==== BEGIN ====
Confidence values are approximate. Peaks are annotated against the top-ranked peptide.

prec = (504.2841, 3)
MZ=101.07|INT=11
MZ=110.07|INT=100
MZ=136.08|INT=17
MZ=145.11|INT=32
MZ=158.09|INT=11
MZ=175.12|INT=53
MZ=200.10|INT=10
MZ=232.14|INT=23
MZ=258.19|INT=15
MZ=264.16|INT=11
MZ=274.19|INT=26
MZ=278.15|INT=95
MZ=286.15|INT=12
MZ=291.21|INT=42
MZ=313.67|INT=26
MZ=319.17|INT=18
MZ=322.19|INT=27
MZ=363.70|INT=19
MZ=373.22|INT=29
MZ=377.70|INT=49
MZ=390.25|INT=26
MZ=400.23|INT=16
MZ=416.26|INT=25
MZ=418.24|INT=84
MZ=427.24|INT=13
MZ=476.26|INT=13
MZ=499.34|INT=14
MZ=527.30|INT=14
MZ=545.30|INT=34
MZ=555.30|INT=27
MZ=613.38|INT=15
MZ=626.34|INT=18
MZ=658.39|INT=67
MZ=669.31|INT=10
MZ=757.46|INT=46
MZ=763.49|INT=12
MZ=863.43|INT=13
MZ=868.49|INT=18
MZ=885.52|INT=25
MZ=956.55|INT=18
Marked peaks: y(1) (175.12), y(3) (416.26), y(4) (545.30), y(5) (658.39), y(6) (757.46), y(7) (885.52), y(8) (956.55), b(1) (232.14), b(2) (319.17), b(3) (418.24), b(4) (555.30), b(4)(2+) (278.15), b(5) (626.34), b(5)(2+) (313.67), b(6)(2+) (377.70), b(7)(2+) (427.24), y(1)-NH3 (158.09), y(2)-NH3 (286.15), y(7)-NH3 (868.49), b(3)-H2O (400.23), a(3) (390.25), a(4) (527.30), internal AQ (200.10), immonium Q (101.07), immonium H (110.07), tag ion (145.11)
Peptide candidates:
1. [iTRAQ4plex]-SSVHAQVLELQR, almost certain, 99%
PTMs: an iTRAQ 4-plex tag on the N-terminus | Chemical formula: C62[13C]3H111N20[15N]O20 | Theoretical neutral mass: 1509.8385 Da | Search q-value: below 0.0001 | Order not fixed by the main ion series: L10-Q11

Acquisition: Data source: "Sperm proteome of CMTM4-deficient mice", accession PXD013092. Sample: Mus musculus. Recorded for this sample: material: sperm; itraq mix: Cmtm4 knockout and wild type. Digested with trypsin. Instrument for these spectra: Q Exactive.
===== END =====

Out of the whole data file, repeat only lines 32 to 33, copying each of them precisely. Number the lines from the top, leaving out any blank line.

MZ=555.30|INT=27
MZ=613.38|INT=15